In 1923, George Bruckert, a realtor and developer, envisioned a community of fine homes south of 47th Street and west of Wolf Road. Central to his plan were large lots (a minimum of 187 feet deep) and relatively expensive homes (a minimum of $8,000).
After purchasing the land and laying out streets, Bruckert faced a major question as to what the area should be called. The answer was supposed to come from a naming contest. First prize would be $50, with $10 paid to the five runners-up. See photo.
Unfortunately, while winners were chosen and paid, the contest did not produce the final name. In fact, the developers were initially planning to use “Fair Elms” as the name, which was derived from the two entries of “Fair View Gardens” and “Elms”. It appears that the developers decided instead to use the name of Forest Hills based on the fashionable and attractive town on Long Island, New York. However, the name “Fair Elms” would be used to name the western-most street in the development.
Ironically, one early resident remembered that, when he was a boy, there were no “hills” and only the only “forest” consisted of two weeping willows near Flag Creek. He also recalled watching “… a village employee planting elm seedlings every 30 feet or so down the parkways of imaginary streets”.
The new Forest Hills initially developed very slowly. During the first five years, only 42 homes were built and occupied. Part of this was no doubt the result of unpaved streets and the area’s decidedly rural appearance. Muddy ruts served as streets. And, a news article from 1929 reminded residents to be careful after November 10, which was the start of the hunting season. It seems the tall grasses at the south end of Forest Hills provided a haven for wild pheasants, which attracted hunters. But, efforts to market the area accentuated the positive. See photo.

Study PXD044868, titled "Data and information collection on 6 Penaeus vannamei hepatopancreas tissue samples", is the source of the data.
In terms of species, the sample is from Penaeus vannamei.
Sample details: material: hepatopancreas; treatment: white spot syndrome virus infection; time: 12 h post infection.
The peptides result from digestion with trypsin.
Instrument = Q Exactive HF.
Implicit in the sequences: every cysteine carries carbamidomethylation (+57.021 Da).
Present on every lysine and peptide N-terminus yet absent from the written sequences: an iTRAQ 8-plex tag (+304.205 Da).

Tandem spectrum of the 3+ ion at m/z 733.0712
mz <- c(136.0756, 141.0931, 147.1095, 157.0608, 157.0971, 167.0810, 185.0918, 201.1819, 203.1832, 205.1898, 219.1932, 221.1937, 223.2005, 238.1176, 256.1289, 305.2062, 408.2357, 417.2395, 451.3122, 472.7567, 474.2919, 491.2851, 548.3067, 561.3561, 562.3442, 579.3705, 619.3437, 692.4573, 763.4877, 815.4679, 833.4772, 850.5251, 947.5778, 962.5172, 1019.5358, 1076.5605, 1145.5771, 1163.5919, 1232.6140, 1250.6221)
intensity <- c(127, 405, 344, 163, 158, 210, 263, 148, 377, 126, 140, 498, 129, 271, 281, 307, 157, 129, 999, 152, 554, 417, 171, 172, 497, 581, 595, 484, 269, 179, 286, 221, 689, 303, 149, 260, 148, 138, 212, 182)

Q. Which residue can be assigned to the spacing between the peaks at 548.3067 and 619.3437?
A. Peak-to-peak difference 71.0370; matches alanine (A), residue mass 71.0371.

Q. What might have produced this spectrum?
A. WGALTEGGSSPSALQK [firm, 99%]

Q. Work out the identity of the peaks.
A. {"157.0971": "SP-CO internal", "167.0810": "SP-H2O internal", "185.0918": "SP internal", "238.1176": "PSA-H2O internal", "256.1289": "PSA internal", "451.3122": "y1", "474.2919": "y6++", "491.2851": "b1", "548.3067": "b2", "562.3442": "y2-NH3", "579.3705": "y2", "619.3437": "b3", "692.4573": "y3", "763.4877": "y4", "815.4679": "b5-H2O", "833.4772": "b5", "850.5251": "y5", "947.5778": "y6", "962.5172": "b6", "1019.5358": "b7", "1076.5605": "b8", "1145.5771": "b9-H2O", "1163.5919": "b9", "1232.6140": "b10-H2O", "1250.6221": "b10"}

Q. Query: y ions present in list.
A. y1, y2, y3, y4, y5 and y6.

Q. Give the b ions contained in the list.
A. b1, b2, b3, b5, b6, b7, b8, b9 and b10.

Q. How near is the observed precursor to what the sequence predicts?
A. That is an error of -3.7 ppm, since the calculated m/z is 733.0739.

In 1928 and 1929, the first paved streets and curbs were installed. But, since the cost-conscious developers were responsible for constructing the streets, very few east-west streets were paved, something which was never fully addressed. In 1932, the now-familiar “Forest Hills” street signs were added at key entrances to the subdivision.
During these early years, street flooding was a frequent occurrence due to the lack of a good sewer system, as well as the whims of nearby Flag Creek. For many years, residents (especially at the south end of the subdivision) lobbied for new streets and sewers. But, other residents opposed them because it would require a costly, special assessment. They would not be installed until the 1960’s. This, plus the Tollway’s modifications to Flag Creek, was instrumental in controlling the flooding problem.
If you have a favorite memory of growing up in Forest Hills, please post a comment!
Each week, the Western Springs Historical Society presents a “Blast from the Past”. To view prior stories, visit us at www.westernspringshistory.org.